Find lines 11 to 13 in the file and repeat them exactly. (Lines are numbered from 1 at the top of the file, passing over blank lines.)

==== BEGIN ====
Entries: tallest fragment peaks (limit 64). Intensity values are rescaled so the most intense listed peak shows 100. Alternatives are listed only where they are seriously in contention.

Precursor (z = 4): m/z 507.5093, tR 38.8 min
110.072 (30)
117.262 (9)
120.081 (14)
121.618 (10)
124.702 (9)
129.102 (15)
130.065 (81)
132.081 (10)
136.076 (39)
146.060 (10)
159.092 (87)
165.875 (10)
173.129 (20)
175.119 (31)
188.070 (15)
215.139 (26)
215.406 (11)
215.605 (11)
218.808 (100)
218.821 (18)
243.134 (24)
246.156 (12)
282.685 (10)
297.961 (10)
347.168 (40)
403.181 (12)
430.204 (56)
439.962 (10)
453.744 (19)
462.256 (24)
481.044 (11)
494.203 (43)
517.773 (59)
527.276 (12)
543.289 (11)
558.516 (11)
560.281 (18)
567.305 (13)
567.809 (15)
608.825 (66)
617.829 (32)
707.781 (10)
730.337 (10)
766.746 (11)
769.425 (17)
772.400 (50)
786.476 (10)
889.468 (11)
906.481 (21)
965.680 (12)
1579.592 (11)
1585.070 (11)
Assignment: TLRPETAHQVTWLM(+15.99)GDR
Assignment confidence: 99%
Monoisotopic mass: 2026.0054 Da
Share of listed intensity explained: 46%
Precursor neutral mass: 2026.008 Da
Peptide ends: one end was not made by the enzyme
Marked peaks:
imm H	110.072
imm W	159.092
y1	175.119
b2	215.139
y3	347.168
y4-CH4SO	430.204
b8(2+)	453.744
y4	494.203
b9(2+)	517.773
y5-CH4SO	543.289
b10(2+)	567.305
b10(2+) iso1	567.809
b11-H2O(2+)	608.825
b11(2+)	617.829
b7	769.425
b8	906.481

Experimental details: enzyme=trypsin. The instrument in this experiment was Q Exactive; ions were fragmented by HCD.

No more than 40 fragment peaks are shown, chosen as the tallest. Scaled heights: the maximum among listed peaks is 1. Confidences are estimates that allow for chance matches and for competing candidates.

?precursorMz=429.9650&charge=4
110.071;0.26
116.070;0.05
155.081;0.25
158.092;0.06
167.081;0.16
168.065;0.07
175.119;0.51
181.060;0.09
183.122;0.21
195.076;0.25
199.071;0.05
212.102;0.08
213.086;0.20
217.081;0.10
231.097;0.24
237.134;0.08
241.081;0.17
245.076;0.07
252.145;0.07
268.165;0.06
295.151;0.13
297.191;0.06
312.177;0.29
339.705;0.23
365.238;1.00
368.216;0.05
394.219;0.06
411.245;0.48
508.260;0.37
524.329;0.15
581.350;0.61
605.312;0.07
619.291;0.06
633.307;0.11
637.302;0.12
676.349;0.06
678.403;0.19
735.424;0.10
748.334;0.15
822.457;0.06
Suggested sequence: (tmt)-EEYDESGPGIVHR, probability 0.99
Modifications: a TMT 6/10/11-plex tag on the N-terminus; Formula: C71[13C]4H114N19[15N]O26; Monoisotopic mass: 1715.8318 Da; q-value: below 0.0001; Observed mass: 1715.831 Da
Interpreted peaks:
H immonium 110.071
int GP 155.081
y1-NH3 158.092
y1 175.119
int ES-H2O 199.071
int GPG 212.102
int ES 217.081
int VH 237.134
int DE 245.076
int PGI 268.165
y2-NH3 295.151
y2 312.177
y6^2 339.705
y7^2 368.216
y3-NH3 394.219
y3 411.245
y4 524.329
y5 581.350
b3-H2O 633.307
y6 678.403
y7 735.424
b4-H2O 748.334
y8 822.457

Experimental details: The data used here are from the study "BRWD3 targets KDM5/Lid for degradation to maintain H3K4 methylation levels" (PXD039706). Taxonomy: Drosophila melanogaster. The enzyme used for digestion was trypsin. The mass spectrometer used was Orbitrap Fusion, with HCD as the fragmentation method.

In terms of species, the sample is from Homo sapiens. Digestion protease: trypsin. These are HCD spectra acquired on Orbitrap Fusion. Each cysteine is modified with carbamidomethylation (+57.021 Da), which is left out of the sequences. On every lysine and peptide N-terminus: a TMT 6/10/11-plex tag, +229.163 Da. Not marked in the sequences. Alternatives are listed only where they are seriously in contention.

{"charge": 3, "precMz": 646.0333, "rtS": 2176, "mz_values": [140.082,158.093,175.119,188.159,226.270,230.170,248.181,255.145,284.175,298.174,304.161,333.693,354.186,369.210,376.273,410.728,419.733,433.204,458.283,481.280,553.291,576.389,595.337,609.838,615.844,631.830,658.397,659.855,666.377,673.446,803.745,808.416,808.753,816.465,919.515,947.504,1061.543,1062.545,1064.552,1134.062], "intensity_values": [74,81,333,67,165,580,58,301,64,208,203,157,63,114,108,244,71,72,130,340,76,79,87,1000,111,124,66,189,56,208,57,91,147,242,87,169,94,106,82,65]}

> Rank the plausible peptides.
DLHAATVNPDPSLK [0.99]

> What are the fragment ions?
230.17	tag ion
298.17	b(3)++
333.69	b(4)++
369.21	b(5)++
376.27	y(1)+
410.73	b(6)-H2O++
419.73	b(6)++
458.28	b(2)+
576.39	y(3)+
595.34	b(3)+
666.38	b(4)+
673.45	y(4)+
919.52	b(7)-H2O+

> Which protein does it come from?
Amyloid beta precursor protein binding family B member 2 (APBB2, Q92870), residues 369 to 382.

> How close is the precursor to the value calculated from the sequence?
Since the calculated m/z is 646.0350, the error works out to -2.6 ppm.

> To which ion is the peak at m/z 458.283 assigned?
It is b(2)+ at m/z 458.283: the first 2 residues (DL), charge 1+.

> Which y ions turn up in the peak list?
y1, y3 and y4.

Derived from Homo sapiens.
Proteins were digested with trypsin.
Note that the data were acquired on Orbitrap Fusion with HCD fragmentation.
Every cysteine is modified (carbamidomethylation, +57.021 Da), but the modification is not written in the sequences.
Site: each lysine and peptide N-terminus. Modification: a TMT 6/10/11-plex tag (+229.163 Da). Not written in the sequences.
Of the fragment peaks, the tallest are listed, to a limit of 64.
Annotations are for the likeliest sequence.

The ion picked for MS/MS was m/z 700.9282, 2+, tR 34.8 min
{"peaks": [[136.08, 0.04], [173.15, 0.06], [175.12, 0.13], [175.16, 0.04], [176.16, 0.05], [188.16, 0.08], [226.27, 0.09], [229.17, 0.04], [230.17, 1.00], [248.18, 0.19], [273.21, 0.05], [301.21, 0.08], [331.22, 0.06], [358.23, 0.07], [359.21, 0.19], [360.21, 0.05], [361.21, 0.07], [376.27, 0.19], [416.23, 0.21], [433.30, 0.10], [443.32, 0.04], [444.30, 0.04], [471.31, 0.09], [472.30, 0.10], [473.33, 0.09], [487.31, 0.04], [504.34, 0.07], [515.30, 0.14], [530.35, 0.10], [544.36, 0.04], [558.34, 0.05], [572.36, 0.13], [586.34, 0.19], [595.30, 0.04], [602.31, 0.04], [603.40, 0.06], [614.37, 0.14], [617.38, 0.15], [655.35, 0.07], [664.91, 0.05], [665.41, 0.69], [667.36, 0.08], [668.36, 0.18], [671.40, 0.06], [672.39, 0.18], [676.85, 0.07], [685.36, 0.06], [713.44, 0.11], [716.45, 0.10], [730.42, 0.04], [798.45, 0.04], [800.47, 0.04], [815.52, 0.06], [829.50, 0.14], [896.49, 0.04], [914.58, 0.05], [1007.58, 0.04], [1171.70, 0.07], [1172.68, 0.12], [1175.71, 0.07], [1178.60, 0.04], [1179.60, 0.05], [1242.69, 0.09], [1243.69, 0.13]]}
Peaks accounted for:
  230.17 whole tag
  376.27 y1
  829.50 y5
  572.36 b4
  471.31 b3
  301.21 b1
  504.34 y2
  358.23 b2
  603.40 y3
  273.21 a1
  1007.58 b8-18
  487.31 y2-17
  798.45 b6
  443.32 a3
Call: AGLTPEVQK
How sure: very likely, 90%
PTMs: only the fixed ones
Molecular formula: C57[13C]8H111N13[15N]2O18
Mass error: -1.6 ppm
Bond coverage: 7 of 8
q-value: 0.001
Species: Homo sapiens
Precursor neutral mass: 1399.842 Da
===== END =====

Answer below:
136.076 (39)
146.060 (10)
159.092 (87)